Spenser Niebuhr, UNAVCO
Thomas Nylen, UNAVCOFunder:
National Science FoundationWriter/Contact:
Alexandra Branscombe

Hurricanes: A bit stronger, a bit slower, and a lot wetter in a warmer climate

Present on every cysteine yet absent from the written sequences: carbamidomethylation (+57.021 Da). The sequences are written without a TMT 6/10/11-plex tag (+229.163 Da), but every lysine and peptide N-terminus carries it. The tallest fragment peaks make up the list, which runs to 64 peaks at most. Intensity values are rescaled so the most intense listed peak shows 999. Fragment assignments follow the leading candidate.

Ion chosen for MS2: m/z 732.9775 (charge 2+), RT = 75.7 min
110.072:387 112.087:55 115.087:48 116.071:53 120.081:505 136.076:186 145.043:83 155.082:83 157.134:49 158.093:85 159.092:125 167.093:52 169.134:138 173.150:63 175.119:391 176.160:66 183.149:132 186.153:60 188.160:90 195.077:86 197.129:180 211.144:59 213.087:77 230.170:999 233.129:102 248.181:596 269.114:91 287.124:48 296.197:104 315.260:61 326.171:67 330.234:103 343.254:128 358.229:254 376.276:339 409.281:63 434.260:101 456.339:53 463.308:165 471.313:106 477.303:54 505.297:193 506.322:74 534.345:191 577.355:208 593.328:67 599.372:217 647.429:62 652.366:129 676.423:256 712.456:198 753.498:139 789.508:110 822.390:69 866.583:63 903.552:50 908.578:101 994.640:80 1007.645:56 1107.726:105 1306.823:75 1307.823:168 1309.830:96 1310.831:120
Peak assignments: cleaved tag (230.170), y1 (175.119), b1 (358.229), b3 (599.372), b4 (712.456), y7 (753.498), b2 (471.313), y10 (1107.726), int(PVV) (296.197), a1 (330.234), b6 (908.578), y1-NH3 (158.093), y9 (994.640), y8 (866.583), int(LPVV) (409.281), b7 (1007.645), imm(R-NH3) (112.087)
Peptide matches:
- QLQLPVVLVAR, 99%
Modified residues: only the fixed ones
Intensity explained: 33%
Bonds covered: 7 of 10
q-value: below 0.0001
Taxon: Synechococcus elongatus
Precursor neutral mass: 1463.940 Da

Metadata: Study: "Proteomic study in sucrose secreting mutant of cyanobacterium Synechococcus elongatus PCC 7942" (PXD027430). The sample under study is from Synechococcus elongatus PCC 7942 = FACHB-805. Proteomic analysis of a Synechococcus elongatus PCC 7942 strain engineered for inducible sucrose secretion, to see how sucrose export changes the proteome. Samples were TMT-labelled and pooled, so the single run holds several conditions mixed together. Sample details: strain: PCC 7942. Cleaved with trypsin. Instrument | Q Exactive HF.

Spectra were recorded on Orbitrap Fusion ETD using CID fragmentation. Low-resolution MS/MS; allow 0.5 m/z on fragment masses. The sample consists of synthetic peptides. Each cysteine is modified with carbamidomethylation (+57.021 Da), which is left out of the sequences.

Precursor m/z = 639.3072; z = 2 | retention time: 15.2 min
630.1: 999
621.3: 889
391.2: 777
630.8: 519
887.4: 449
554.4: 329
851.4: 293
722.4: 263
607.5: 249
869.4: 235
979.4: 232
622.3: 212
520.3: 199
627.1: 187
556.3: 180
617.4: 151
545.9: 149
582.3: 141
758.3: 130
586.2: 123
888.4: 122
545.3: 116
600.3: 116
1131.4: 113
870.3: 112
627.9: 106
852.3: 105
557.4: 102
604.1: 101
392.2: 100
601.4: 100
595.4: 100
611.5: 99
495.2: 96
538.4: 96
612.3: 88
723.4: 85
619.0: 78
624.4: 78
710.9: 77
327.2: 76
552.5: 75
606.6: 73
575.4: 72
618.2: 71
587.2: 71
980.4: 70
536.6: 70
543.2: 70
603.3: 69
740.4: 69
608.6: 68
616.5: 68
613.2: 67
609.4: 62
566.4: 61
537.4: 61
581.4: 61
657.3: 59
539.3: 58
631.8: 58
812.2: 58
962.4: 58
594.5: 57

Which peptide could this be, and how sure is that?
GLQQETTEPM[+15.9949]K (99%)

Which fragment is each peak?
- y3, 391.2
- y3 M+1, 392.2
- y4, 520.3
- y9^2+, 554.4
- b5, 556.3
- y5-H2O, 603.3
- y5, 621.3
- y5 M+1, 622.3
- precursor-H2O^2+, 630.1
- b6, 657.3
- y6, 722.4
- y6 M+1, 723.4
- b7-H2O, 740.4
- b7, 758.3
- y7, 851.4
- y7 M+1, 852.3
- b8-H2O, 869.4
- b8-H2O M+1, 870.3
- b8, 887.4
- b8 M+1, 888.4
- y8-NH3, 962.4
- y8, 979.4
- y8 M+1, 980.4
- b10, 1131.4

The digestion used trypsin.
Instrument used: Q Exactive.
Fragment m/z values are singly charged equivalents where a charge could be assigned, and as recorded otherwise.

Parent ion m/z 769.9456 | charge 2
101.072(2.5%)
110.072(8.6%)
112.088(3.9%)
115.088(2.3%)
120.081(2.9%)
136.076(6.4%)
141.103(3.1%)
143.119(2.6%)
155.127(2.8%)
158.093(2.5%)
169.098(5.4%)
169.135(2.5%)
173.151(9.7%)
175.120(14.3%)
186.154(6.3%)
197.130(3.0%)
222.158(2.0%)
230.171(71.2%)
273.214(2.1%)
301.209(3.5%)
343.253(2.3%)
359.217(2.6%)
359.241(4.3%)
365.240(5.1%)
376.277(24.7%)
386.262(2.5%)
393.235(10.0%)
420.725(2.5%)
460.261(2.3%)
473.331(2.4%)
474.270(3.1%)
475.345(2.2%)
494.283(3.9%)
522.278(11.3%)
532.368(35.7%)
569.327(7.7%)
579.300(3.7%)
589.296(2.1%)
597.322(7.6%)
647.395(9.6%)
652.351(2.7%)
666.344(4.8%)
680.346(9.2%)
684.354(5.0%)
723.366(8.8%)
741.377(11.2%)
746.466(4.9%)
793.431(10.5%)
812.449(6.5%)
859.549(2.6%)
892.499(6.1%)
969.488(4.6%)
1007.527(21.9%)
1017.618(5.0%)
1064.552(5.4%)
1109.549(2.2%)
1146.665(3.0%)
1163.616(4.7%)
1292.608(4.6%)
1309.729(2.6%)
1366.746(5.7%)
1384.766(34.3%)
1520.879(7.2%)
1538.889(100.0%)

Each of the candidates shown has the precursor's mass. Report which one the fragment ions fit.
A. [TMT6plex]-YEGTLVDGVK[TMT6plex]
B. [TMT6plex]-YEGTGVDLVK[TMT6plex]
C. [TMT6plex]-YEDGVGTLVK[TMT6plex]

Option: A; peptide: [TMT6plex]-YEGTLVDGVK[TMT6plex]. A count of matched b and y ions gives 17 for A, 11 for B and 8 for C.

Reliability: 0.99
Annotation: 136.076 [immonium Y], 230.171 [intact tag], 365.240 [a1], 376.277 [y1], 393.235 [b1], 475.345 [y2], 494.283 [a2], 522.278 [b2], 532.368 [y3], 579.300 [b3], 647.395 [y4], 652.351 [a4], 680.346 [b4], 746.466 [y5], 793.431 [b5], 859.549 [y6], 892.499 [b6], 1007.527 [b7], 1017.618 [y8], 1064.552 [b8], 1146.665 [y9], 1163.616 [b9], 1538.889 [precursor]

BOULDER, Colo. — Scientists have published a detailed analysis of how 22 recent hurricanes would change if they instead formed near the end of this century. While each storm's transformation would be unique, on balance, the hurricanes would become a little stronger, a little slower moving, and a lot wetter.In one example, Hurricane Ike — which killed more than 100 people and devastated parts of the U.S. Gulf Coast in 2008 — could have 13 percent stronger winds, move 17 percent slower, and be 34 percent wetter if it formed in a future, warmer climate.Other storms could become slightly weaker (like Hurricane Ernesto) or move slightly faster (like Hurricane Gustav). None would become drier. The rainfall rate of simulated future storms in the study increased by an average of 24 percent.The study, led by the National Center for Atmospheric Research (NCAR) and published in the Journal of Climate, compares high-resolution computer simulations of more than 20 historical, named Atlantic storms with a second set of simulations that are identical except for a warmer, wetter climate that is consistent with the average outcome of scientific projections for the end of this century."Our research suggests that future hurricanes could drop significantly more rain," said NCAR scientist Ethan Gutmann, who led the study. "Hurricane Harvey demonstrated last year just how dangerous that can be."Harvey produced more than four feet of rain in some locations, breaking records and causing devastating flooding across the Houston area.The research was funded by the National Science Foundation, which is NCAR's sponsor, and by DNV GL (Det Norske Veritas Germanischer Lloyd), a global quality assurance and risk management company.This infographic shows how 22 named storms would change if they formed at the end of this century instead of toward the beginning. Each individual storm changed in a unique way, with some getting weaker or faster instead of stronger or slower. All became wetter. To see a larger version of this graphic, click here. (©UCAR. Graphic by Simmi Sinha. This image is freely available for media & nonprofit use.)  Tapping a vast data set to see stormsWith more people and businesses relocating near the coasts, the potential influence of climate change on hurricanes has significant implications for public safety and the economy. Last year's hurricane season, which caused an estimated $215 billion in losses according to Munich RE, was the costliest on record."This study shows that the number of strong hurricanes, as a percent of total hurricanes each year, may increase," said Ed Bensman, a program director in the National Science Foundation’s Division of Atmospheric and Geospace Sciences, which supported the study. "With increased development along coastlines, that has important implications for future storm damage."It's been challenging for scientists to study how hurricanes may change in the future as the climate continues to warm. Most climate models, which are typically run on a global scale over decades or centuries, are not run at a high enough resolution to "see" hurricanes.Most weather models, on the other hand, are run at a high enough resolution to accurately represent hurricanes, but they generally are not used to simulate long-term changes in climate due to the high cost of computational resources.For the current study, the researchers took advantage of a massive new data set created at NCAR by running the Weather Research and Forecasting (WRF) model at a high resolution (4 kilometers, or about 2.5 miles) over the contiguous United States over two 13-year periods. The simulations took about a year to run at the NCAR-Wyoming Supercomputing Center in Cheyenne.The first set of model runs simulates the weather as it unfolded between 2000–2013 and the second simulates the same weather patterns, but in a climate that is about 5 degrees Celsius (9 degrees Fahrenheit) hotter — the amount of warming expected by end of century if greenhouse gas emissions continue unabated.The scientists created an algorithm to detect and track hurricanes within the vast amount of data. They identified 22 named storms that appear with very similar tracks in both the historic and future simulations, allowing them to be more easily compared.As a group, the storms in the future simulation had 6 percent stronger average hourly maximum wind speeds than those in the past. They also moved at a 9 percent slower speed and had a 24 percent higher average hourly maximum rainfall rate.  Average storm radius did not change.But each storm was unique."Some past studies have also run WRF at a high resolution to study the impact of climate change on hurricanes, but those studies have tended to look at a single storm, like Sandy or Katrina," Gutmann said. "What we find looking at more than 20 storms is that some change one way, while others change in a different way. There is so much variability that you can't just study one storm and then extrapolate to all storms."Still, there was one consistent feature across storms: They all produced more rain.While the study sheds light on how a particular storm might look in a warmer climate, it doesn't provide insight into how global warming might affect storm genesis. That's because the hurricanes analyzed in this study formed outside of the region simulated by WRF and passed into the WRF simulation as fully formed storms.Other research has suggested that fewer storms may form in the future due to increasing atmospheric stability or greater high-level wind shear, though the storms that do form are apt to be stronger."It's possible that in a future climate, large-scale atmospheric changes would make it so that some of these storms might never be able to form," Gutmann said. "But from this study we get an idea of what we can expect from the storms that do form."The study co-authors include NCAR scientists Roy Rasmussen, Changhai Liu, Kyoko Ikeda, Cindy Bruyere, and James Done, as well as Luca Garrè, Peter Friis-Hansen, and Vidyynmala Veldore, all of DNV GL.About the articleTitle: Changes in Hurricanes from a 13-Yr Convection-Permitting Pseudo-Global Warming SimulationAuthors: Ethan D. Gutmann, Roy M. Rasmussen, Changhai Liu, Kyoko Ikeda, Cindy L. Bruyere, James M. Done, Luca Garrè, Peter Friis-Hansen, and Vidyunmala VeldoreJournal: Journal of Climate, DOI: 10.1175/JCLI-D-17-0391.1Writer:Laura Snider, Senior Science Writer